Peralta Community College District's Only Student-Run Publication
Peralta Community College District's only student-run publication.

The Citizen

Peralta Community College District's only student-run publication.

The Citizen

Peralta Community College District's only student-run publication.

The Citizen

    American violence

    Following the mass killings at Umpqua Community College in Oregon, President Obama commented on the “routine” of his response to the tragedy, and the numbness to which we have come to feel towards the phenomena of mass shootings. 
    This is life in the age of the “active shooter.” It is morbidly fitting to use a clinical sounding term for mass murder. Our collective attitude seems to treat these tragedies like a national cold sore, a cyst that emerges periodically, whose pain can be assuaged by prayer and mourning, but for which there is ultimately no cure. 
    American malaise extends far past these murderers; however, we have also become numb to the routine of periodic military and police mass-killing, as the recent bombing of Médecins sans Frontières hospital in Afghanistan and the pardoning of the police officers involved in the murder of Tamir Rice in Ohio both attest. In a society of universal violence, feeling numb might not be a revolutionary act, but it is an understandable one. 
    Comments by conservatives in reaction to the carnage have also become routine, as they try to frame it as merely a chance “mental health issue” of wayward individuals. This has always been the lowest hanging fruit in this debate, and ironically it echoes arguments by liberals like Tipper Gore, who in the 90s believed that violent entertainment could randomly corrupt any youth who came in contact with it, like some kind of heavy-metal “Reefer Madness.”
    The problem with these views has always been that neither art nor violence exists in a vacuum. Violence in America is not a spontaneous lapse of an individual mind — it is a public neurosis that is a product of social relations (or lack thereof). While it is inarguable that passing even basic gun control legislation at a national level or trying to foster a culture that is more empathetic would help curb violence in America, such measures would not stop or even begin to address the underlying issue of the mass insanity induced by economic inequality and state sanctioned brutality which ultimately inspire the desire, if not need, for violence (real or imagined) in the first place.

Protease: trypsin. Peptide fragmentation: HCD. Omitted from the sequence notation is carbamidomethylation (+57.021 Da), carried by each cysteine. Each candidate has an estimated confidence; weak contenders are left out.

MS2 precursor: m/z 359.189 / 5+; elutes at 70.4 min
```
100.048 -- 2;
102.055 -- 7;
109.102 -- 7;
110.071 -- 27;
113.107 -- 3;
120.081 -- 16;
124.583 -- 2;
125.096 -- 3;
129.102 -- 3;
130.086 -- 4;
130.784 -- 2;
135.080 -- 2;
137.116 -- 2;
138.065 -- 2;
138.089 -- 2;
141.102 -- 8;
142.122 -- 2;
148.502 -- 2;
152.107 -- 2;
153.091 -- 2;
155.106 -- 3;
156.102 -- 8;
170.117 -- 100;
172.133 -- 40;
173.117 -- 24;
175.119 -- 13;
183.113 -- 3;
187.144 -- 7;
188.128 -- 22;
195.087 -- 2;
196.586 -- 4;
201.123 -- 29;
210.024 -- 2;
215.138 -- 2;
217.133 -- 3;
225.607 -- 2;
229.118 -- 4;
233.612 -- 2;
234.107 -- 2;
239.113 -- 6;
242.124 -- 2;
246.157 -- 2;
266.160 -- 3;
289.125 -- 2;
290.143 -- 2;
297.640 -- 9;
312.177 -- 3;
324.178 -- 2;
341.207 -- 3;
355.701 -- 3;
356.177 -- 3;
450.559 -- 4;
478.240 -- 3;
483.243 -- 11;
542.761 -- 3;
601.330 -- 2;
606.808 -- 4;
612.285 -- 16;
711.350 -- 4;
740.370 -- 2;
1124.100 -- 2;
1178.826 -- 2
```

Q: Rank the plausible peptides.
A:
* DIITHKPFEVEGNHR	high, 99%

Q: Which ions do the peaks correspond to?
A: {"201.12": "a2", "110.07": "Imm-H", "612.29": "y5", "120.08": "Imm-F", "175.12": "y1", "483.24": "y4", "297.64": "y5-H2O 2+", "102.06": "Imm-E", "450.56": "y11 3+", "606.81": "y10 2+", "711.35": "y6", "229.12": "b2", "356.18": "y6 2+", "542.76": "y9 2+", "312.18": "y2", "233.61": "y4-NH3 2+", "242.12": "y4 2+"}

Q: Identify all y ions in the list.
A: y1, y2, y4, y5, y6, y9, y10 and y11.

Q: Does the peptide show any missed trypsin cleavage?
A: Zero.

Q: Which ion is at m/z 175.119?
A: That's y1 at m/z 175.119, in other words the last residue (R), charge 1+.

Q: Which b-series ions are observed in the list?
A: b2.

The sheriff of Roseburg, Oregon, famously refused to speak the shooter’s name at the press conference in the wake of the killings. Indeed, many mass shooters are motivated in part (if not entirely) by the desire for notoriety and infamy, at any and all costs — a notoriety and infamy they know the media cannot help but indulge them in. This, of course, is a pathology they share with many politicians, police, and Zimmerman-like vigilantes. The difference is that an “active shooter” is dealt with swiftly and is never granted impunity for his crimes. The “active shooter” is never found to have “acted reasonably”. The “active shooter” is recognized for the disease that he is. 
    There will be no shortage in the coming years of sociopaths rising out of the schizoid firmament of American rage, from either the margins of society or its positions of power. 
    It is up to the sane majority, like an abused spouse, to decide whether we will continue to medicate the problem or decide how we will begin the long and painful process of evicting our abusers.

    Maxwell Sharp is a Tower co-editor. Email him at maxcsharp88(a)gmail.com

    About the Contributor
    In the fall of 2019, The Laney Tower rebranded as The Citizen and launched a new website. These stories were ported over from the old Laney Tower website, but byline metadata was lost in the port. However, many of these stories credit the authors in the text of the story. Some articles may also suffer from formatting issues. Future archival efforts may fix these issues.  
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